By Amy & Nancy Harrington, Pop Culture Passionistas “Funny or Die” takes on the very serious issue of voting, a “Fairy Jobmother” helps families get back on their feet, and Major League Baseball stands up to Cancer–here are this week’s most inspirational pop culture moments. A Celebrity Reminder to Vote: It Only Takes Ten MinutesVoting in next week’s elections is no joke. But the masterminds at Funny or Die have gathered a group of actors to remind people that they shouldn’t let the day slip by without dropping their pick in the local ballot box. Among the socially conscientious stars are Aziz Ansari and his “Parks and Recreation” co-star Adam Scott, Ron Livingston from “Office Space,” and Donald Glover from “Community.” Their message–it takes ten minutes to vote and there are worse ways to spend that time.They’re even kind enough to suggest some alternatives.”Harold and Kumar” star and former Associate Director in the White House Office of Public Engagement, Kal Penn, suggests that you could, “Stay on hold with your insurance company to dispute a denied claim.”Or, perhaps, like Mary Lynn Rajskub from “24″ recommends you could, “Try to sell raw meat to people stuck in traffic” or “drink your espresso in a thousand tiny sips.”We think we’ll just go to our local polling place next Tuesday. And we hope you do, too.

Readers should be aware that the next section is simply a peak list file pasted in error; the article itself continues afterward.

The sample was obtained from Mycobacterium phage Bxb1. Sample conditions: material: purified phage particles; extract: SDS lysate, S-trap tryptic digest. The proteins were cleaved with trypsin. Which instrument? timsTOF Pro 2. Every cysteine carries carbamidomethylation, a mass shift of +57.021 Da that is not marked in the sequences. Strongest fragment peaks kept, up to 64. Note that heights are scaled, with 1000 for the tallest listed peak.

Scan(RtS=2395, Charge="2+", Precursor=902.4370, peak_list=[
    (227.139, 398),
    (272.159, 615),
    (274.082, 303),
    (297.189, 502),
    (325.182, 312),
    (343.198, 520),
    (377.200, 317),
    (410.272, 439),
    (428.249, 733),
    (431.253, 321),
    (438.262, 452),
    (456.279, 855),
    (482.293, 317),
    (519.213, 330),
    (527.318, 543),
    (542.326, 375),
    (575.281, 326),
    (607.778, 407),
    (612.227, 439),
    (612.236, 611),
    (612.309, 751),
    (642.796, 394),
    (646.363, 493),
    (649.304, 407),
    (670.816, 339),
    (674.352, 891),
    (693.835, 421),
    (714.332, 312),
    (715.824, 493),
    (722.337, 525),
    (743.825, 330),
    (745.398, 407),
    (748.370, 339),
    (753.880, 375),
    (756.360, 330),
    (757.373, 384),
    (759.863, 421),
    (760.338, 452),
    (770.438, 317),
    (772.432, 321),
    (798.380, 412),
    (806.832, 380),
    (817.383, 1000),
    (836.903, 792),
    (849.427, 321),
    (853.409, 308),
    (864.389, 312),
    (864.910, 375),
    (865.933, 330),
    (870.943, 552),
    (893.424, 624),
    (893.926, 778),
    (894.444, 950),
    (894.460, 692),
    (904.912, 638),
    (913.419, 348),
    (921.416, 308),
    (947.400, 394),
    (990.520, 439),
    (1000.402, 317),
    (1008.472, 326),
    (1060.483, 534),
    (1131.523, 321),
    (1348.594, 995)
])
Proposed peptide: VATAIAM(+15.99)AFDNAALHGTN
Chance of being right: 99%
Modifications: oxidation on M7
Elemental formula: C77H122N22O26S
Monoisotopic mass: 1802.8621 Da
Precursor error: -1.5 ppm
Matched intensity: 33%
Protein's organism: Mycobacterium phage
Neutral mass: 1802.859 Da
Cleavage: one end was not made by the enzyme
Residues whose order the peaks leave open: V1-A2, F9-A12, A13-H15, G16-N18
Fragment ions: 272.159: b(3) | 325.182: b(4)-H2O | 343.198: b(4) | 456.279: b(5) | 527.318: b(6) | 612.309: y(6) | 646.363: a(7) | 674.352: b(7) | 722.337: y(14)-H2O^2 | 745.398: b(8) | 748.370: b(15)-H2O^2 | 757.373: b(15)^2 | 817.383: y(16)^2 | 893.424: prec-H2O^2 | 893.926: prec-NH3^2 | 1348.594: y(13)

The Fairy Jobmother to the RescueA new inspirational show, “The Fairy Jobmother,” premiered last night on Lifetime. It’s one part “Supernanny,” one part “The Apprentice,” and one part “Extreme Makeover: Home Edition.” The show centers around a take no prisoners host, Hayley Taylor who gets to the route of the problem, during a series of job interviews that can change someone’s life forever. And it pretty much guarantees that the audience will cry each and every week from the heartwarming stories.Hayley is an international career specialist who travels the country helping financially devastated unemployed families get back on their feet through a series of tough love tasks and motivational approaches. “The actual thing I think that hit me the most was the amount of debt that some of the families were in… They’ve obviously gotten themselves into situations where it’s not easy to get out of. Bills aren’t being paid. They’re struggling to try and manage.”"The Fairy Jobmother” swoops in and gives them the tools to apply for jobs, go on interviews, and gain back lost confidence. “There are ways of feeling good about themselves, of feeling confident, of being able to communicate with people and fundamental things that affect you for the rest of your life.” Hayley said she that the biggest stumbling block for the people she helps is a lack of self-confidence and low self-esteem. “The fact that they’ve become unemployed has really knocked them in so many ways, particularly emotionally.” She also told us that the biggest reward for her is meeting the families, “They really want to move forward. They really want to accept the help that’s being offered. I just feel so privileged to have been in a position where I could share in their lives, be in their home, have them accept me like they do. I have learned so much from them.”So why does Hayley do all this? She remarked, “I’ve had many mentors in my life and people that I’ve taken little pieces from and aspired to be like. I hope that they can get a little bit of that from me and carry that forward… What we’re trying to do is make something that has a lasting impression, a lasting affect on the families that we work with.” “The Fairy Jobmother” airs Thursday nights on Lifetime at 9:00 PM PST (8:00 PM Central).Major League Baseball Stands Up to CancerWhile baseball fans stood up for the seventh inning stretch at the first game of the 2010 World Series, Major League Baseball was Standing up to Cancer. MLB, a founding donor of the charity, dedicated Game One of the World Series to the organization.In the middle of the seventh inning, when fans typically sing “Take Me Out to the Ball Game” and run to get a hotdog, attendees of the World Series were treated to Tony Bennett’s touching performance of “God Bless America.” This was followed by a PSA featuring Oscar-nominated actor Jake Gyllenhaal, who delivered the message from MLB and SU2C, “When we all stand up together, we can make cancer history.”Jake’s inspiring PSA was followed up with sportscaster Joe Buck encouraging the crowd and viewers at home to spend $1 to “Launch a Star” in tribute to someone they knew who has been diagnosed with cancer. While the crowd was still on their feet, they did join in a rousing rendition “Take Me Out to the Ball Game” to end the break.Earlier in the day, Gaylord Perry, Vida Blue, MLB executives, and Lou Seal the Giants mascot, visited kids in the cancer ward at the UCSF Benioff Children’s Hospital.Visit www.su2c.org for more info